Whenever I discuss supplements I like to preface my message by reminding people that supplements are only valuable when used to supplement an otherwise healthy, complete diet. Supplements are not magic bullets and should be seen as tools to help you “top-up” your health and performance, not as the foundation of your diet. With that being said, here is a quick list of supplements to consider if you fit the aforementioned criteria…
For people who don’t eat fish on a weekly basis: Fish oil
By now most people have heard that fish oil is important but here is why: The North American diet is riddled with products high in inflammatory omega-6 fatty acids (plant oils, corn-fed animals, etc.) and we lack sources of omega-3 fatty acids. The typical diet nowadays is close to 20:1 in favour of omega-6; the human body functions optimally with a balanced of 1:1. See the problem? Adding fish oil to the diet and driving this ratio back to neutral will improve overall health, immunity, metabolism, body composition and general awesomeness. This one is a no-brainer for everyone: if you don’t eat fish, get a fish oil supplement. A little bit can go a long way.
For people who don’t eat animal products: Animal products
I say this tongue-in-cheek, but incorporating a small amount of animal-based foods into an otherwise plant-based diet is the best cure for the plethora of challenges that accompany such a lifestyle. Including even a small amount of animal protein into the diet can help curb deficiencies in vitamins like B12 and will go a long way towards helping improve body composition and overall health- as I’ve mentioned before (http://eligiblemagazine.com/2014/09/23/top-5-imposter-protein-sources/), plant-based protein sources are usually so high in accompanying macronutrients that it’s an incredibly steep uphill climb to achieve a relatively low body fat percentage. Balance is the name of the game, and any kind of exclusionary diet will pose challenges for anyone. Much like I encourage meat-eaters to fill up on veggies, health-conscious plant-based eaters should make room for animal protein as well. I’m aware that this isn’t really a supplement, but in terms of improving body composition and health markers, this small change can make a world of difference.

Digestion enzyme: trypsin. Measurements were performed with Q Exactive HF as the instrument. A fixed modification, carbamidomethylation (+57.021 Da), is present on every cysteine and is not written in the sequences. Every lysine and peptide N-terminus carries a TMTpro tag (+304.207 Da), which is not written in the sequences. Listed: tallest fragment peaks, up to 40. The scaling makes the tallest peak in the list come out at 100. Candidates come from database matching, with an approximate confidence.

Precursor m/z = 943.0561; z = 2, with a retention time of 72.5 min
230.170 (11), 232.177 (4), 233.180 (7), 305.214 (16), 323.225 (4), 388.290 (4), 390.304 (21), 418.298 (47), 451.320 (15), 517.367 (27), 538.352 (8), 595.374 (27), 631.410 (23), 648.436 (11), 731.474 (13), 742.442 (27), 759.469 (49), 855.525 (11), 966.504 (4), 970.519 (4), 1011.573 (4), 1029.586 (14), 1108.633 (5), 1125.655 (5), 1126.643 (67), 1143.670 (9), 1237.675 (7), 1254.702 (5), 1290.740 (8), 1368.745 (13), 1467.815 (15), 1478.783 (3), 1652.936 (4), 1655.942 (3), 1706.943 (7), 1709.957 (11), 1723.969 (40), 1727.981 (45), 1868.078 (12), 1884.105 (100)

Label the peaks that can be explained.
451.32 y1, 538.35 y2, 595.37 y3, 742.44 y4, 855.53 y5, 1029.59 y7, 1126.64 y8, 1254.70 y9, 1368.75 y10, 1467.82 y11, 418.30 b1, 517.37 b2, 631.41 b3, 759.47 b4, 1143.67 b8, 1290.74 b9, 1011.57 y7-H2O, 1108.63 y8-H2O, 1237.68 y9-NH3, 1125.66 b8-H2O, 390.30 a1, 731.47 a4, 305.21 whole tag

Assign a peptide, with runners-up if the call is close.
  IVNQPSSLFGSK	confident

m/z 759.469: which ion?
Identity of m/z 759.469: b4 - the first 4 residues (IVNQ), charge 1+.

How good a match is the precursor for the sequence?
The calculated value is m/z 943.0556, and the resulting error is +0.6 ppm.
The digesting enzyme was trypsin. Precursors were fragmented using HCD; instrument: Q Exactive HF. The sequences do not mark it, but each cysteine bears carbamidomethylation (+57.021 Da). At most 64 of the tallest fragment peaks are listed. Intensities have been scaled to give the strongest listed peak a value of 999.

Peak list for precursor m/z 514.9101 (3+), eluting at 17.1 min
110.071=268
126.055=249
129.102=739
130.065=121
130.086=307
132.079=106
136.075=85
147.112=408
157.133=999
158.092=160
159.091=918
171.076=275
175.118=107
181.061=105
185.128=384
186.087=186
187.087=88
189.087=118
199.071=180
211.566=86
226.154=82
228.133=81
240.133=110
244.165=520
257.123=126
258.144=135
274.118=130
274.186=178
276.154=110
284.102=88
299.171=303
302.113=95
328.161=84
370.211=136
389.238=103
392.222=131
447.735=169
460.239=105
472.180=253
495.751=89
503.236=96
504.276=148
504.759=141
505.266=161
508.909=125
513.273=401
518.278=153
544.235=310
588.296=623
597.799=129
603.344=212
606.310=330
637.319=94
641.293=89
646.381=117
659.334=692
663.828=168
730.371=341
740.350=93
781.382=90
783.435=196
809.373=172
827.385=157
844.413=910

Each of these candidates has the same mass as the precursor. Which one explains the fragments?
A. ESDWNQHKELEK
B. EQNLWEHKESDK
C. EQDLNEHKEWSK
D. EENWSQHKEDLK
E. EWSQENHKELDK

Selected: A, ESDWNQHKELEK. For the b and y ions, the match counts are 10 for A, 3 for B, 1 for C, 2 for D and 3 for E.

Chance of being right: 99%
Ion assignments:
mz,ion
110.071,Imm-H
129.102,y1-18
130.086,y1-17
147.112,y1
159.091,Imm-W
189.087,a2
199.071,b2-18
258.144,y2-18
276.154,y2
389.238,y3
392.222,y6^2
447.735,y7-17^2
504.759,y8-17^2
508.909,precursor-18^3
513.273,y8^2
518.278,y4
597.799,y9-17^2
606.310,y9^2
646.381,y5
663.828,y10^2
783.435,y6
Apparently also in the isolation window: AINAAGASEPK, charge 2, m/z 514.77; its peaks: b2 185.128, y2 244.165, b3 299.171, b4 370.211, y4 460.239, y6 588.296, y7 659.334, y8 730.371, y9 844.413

For people looking to build muscle: Leucine
Leucine might be the best-kept secret in the fitness industry. Why? Because it tastes like the inside of a rusty dumpster. Leucine is one of the nine essential amino acids that our bodies can’t produce and the only amino acid with the capacity to stimulate muscle protein synthesis in the body. In other words, leucine is the number one thing you can ingest to directly help you build muscle. BCAAs (branched-chain amino acids) are a great supplement as well and are valuable for people looking to improve body composition, but isolating leucine and supplementing 5-10g at meals will help anyone looking to add lean mass. If your goal is to build muscle, suck it up start supplementing with the most disgusting white powder on the planet.
For people looking to increase life performance: Creatine
That’s right, creatine isn’t just for weightlifters. Creatine is a natural compound that is made by the human body and has the critical duty of providing cells with energy. For this reason it is well-known to athletes looking to increase strength and power production, but it can also be extremely valuable to non-athletes by helping improve body composition, cognitive function and intelligence, and increased longevity. Non-meat eaters are the individuals who can benefit the most from creatine supplementation as the human body does not produce enough creatine to completely satisfy requirements and animal products are the only other source of ingestible creatine. If you want to fire on all cylinders and especially if your diet is low in meat, consider a pure creatine monohydrate supplement.
For people who live in Canada in the winter: Vitamin D
Low vitamin D equates to low calcium uptake which leads to weak bones, loss of muscle strength and mass, lowered immunity and an increased risk of diseases like cancer and neurological disorders. It is nearly impossible to get enough vitamin D through foods, so we must rely on the sun; the issue for Canadians is that due to our latitude, the sun’s rays are not potent enough to provide us with any vitamin D from November through March (nor do we expose much skin during this time to begin with). To boot, glass windows and sunscreen block the UV rays responsible for the production of vitamin D. We should all be fine in the summer time, but in the winter Canadians need vitamin D. Grab yourself a solid D3 (cholecalciferol) supplement and take 4000 IU/day to keep the rickets away.